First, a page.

The past few months have been interesting, and glorious, and difficult. I have been immersed in what it means to create an authentic personal brand – what that looks like, feels like, what it will do for others? And I have faced significant personal challenges.

We have been struggling with an ongoing situation that started with one little incident. An occasion where we heard someone talking down to our autistic son. Being angry at him for asking an innocent question when they thought we weren’t there.

It was clear there was no understanding or training around autism or sensory sensitivity. As a consequence it affected whether or not he could be in care and whether or not we could continue to be physically present in our respective workplaces.

We outsourced a lot of stuff and hired a private nanny. And then found out that it’s not always the easiest of arrangements to keep – when you can only offer a few hours a day – and your Nanny has other charges and occasionally gets sick. We thought our workplaces would provide family friendly flexibility….. When in reality, I cannot even begin to express my disappointment.

Despite the challenges that we were facing with care and supporting our son my work suddenly seemed intent on ensuring that I couldn’t perform my role unless I was sat on a chair in my office from 9 to 5. This is despite the fact that I had offered long-term flexibility. My role involved community engagement – and community does not engage 9 to 5. They have events – they want you to be there.

I had significantly increased the size and efficiency of the service by providing relevant and useful feedback and common sense responses to the issues that were barriers to our clients. Apparently this was less important than whether or not I sat in a particular space. Why?

The need to be sat, on your backside, in a completely uninspiring (in fact the room I was in had been noted to cause serious lung infections in everyone who had sat in it) space was utterly ridiculous and not in any way related to the performance of my role. I left hoping that there would be significant change in my new role and in the place I had left – as I had let them know the situation was less than ideal.

To this day it seems as if nothing has really changed. To go to a new role where I had clarified that I needed to ensure it was family friendly (a stipulation I had insisted on prior to taking the role) and find that they hadn’t even heard the term, came as a mild shock.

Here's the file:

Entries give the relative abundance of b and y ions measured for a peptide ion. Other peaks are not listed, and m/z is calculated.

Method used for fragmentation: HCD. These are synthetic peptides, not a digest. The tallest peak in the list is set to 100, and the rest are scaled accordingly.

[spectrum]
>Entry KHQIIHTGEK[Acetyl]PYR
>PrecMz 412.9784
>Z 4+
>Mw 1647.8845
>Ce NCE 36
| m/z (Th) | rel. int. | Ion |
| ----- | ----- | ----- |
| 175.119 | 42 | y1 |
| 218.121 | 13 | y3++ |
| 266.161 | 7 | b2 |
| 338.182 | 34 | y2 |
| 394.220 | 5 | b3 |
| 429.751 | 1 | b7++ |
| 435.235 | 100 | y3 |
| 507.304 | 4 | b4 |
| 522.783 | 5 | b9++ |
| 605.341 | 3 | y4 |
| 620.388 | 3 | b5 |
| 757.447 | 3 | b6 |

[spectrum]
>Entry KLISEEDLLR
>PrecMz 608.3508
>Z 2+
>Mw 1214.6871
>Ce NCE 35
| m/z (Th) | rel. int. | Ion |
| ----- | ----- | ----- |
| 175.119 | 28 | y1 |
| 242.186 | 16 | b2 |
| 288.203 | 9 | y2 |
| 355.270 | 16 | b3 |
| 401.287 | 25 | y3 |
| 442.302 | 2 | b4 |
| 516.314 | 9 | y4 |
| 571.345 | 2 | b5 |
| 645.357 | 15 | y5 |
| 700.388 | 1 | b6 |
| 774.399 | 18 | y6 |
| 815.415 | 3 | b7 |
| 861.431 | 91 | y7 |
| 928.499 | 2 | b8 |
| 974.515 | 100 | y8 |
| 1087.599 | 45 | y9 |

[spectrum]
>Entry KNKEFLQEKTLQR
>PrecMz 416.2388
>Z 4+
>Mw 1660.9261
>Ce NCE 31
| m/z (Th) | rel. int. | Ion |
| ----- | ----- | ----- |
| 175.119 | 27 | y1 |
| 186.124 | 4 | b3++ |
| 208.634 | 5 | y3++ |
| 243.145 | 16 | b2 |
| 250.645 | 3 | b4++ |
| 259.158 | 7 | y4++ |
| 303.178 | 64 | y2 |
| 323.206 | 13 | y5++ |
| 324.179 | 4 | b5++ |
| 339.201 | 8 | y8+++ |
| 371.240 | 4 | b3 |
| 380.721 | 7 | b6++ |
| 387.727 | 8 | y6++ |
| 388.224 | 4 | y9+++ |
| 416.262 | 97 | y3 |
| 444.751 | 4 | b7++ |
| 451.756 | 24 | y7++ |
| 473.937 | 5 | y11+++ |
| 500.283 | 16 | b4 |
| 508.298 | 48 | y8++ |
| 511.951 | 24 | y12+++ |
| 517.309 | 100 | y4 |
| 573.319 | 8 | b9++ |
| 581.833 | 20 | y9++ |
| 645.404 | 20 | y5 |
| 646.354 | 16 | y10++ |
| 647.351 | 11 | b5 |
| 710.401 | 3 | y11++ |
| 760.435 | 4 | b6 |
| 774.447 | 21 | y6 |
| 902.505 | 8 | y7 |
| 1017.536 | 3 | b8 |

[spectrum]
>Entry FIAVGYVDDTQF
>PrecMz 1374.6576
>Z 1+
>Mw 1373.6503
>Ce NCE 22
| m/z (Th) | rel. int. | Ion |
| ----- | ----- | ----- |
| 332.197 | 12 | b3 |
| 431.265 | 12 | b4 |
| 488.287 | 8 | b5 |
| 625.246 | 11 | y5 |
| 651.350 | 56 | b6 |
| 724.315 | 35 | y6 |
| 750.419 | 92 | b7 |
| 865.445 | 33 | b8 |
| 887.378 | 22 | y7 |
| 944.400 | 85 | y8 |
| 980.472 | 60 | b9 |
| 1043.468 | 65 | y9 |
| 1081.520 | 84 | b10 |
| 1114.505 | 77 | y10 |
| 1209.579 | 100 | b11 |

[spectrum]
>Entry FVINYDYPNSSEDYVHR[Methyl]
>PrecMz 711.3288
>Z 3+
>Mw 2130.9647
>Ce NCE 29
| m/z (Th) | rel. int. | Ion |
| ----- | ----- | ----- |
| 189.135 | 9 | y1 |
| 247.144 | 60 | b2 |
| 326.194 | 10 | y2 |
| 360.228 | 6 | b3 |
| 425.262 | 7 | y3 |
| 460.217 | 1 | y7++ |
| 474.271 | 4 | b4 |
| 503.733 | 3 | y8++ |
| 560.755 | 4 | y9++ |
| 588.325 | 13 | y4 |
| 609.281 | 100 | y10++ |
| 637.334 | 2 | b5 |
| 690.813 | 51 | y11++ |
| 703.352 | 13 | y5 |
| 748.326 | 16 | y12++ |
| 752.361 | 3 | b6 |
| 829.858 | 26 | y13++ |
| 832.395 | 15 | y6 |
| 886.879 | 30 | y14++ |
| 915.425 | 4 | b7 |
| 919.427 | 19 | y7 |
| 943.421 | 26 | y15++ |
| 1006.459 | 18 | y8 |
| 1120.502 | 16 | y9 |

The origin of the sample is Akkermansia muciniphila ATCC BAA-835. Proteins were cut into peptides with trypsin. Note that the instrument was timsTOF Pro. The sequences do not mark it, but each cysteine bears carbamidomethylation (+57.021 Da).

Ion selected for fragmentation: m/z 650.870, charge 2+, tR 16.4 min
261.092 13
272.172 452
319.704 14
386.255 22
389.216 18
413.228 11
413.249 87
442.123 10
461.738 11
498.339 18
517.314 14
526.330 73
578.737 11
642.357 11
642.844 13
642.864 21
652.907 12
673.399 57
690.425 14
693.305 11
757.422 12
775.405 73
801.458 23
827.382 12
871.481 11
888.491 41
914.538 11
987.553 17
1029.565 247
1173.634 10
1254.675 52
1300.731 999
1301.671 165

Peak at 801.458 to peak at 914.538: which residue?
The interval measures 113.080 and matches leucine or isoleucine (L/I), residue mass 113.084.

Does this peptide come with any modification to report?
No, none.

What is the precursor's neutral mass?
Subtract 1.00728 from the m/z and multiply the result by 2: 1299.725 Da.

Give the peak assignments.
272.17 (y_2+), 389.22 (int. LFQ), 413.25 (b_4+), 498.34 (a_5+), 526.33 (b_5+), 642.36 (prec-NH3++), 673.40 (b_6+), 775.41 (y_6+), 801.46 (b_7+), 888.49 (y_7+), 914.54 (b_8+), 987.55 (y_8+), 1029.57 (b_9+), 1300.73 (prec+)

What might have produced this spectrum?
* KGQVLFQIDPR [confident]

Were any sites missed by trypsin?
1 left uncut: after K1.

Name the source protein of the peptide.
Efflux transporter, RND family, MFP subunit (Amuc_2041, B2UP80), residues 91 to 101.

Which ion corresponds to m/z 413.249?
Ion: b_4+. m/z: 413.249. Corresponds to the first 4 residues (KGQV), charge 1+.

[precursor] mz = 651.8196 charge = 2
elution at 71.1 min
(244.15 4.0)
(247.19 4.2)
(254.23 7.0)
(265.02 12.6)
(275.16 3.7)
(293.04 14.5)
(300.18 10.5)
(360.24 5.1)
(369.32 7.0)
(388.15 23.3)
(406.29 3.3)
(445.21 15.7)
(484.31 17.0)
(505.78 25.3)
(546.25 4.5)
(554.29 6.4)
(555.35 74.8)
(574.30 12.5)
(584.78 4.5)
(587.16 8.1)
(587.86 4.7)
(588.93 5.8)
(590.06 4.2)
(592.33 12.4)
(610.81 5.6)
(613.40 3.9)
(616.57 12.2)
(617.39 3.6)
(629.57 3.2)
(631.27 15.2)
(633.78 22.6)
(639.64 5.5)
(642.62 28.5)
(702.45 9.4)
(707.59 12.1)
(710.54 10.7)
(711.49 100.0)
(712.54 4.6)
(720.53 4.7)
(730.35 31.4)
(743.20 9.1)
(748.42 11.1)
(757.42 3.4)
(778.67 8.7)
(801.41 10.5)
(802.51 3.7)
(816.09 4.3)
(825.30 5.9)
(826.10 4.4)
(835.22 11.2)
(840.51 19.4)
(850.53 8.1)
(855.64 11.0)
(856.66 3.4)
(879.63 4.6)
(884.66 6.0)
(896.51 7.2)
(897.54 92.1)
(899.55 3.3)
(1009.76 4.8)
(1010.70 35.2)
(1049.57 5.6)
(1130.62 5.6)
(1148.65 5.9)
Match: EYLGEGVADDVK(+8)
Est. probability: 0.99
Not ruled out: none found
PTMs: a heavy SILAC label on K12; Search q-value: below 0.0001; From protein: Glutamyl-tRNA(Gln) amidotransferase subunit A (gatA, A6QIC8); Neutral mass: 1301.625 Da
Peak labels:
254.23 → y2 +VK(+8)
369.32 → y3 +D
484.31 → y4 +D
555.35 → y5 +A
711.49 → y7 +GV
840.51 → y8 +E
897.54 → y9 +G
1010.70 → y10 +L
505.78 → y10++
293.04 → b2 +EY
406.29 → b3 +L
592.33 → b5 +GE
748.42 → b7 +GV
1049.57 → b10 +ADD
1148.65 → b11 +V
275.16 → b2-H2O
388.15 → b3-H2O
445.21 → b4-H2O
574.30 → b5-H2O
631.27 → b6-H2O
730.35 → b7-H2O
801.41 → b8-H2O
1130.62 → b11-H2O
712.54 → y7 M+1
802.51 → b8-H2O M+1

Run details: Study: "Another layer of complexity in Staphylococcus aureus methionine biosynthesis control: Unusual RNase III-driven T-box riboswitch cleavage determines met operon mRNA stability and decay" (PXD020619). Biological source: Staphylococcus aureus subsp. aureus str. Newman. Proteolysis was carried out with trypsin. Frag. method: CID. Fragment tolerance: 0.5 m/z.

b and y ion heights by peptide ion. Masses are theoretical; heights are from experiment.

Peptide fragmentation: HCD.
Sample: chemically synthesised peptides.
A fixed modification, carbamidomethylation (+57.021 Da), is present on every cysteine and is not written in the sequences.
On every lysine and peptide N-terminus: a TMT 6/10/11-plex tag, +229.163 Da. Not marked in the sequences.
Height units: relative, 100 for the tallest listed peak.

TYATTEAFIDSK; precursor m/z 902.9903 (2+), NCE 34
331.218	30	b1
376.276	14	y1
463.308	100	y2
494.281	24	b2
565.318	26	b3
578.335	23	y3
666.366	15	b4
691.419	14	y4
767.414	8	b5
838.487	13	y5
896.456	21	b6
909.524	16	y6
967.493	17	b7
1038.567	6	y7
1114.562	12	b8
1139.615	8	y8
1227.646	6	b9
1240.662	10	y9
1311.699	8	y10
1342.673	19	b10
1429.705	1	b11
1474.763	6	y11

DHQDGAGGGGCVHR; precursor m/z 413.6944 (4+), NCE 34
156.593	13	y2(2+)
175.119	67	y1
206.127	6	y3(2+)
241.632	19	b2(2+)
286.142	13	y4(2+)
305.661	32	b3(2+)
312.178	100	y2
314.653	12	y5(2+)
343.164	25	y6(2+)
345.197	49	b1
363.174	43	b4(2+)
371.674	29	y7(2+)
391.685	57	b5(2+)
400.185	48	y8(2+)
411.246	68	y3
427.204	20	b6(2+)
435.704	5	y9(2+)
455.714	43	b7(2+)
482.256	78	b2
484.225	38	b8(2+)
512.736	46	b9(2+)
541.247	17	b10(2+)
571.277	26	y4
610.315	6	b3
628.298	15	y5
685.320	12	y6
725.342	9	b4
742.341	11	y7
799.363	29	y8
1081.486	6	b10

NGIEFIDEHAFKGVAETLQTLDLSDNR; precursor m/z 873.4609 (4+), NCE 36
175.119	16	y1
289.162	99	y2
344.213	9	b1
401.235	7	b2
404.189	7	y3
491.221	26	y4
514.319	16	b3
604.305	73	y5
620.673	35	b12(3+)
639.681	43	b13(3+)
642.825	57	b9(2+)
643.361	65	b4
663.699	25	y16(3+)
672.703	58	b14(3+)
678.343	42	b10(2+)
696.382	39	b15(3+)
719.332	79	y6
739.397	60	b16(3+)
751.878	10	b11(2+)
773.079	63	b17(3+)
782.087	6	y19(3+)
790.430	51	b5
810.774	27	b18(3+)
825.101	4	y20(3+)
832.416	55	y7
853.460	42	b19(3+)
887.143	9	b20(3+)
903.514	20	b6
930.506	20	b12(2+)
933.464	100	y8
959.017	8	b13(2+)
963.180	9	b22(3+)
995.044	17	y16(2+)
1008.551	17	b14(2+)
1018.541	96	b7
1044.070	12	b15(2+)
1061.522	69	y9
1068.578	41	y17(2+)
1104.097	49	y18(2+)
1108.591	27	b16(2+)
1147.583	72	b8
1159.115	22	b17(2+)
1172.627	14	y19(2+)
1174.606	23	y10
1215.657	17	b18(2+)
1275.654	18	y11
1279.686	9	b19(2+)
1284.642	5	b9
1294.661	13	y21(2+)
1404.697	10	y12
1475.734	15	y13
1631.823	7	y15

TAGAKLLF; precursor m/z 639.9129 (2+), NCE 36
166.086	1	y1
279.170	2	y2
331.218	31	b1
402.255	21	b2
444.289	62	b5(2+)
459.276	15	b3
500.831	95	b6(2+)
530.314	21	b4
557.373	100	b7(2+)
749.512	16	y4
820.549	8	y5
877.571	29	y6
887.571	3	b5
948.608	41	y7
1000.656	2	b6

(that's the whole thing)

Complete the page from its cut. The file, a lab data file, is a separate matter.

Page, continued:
I had been wanting freedom for some time – to create another way to support my family, and then to find that it is necessary – because workplaces are too inflexible – made me really question the types of environments we are forcing people and families to participate in. It seems desperately unhealthy, unhelpful, and to be completely frank, toxic.

My passion for creativity has been quite stifled since the birth of my son. I don’t blame him for that. I blame a culture that hasn’t yet learned to prioritise the needs of our young people. And no, I don’t think parents are solely responsible for the disastrous way we have decided to sideline those needs. Surely we have a collective responsibility to ensure we all do the right thing.

We question why there is such a high suicide rate among young people. When I sit in front of a Head of Department in a major arts organisation in Australia and hear her say that I cannot spend time taking my son to school in his first week of Grade 1 because “she doesn’t have that luxury” I have no doubt that the statistics we see are innately connected to the callous heartlessness of self-interested, and pressurised individuals.

It directly relates to our inability to sit with young people and teach them to be okay in their difficult times. When they will only seek out the support of someone they know intimately, because quietly, they feel they are dying on the inside.

People who put petty “performance issues” before the needs of a child to feel safe, attached, connected – to not have anxiety that is spiralling out of control – these people are a problem – and indeed they are the ones who need to be managed. It makes me think, “Wow, we are a country in crisis. A country that has become so fixated on protocol that we have lost sight of what we are here for and that we all have an investment in; the young people who will form the future”.

I feel mildly nauseated that this person is given money while (or perhaps for) maintaining her desperately ignorant opinions. What we all need is heARTspace, creativity,  room to breathe, appropriate flexible support for families, lifestyle solutions that meet the needs of families (instead of frustrating them) and an understanding that everyone is different – and this should be celebrated, not stifled!

Thankfully I am surrounded by a team of awesome folk who I have met along my journey. Gratefully they have a clue and are deeply passionate about the social issues we face and the fact that collaboratively we can make a difference. So now that the chips are down it’s time to back myself and my team.

Watch this space!


One thought on “heARTspace

  1. I have read that a clearance sale is a bit like releasing old emotions and patterns to make way for the new. It most definitely defines a leader to engage in the type of culture that creates leadership. Breathing into our heart is the art of connecting our emotional freedom within the liberty of fully stepping into our task & mission which is the only way to reach the frequency required to attract the change we are intending to see. Positive vibes with the highest intention resonate, keep up the authenticity of your work on this planet!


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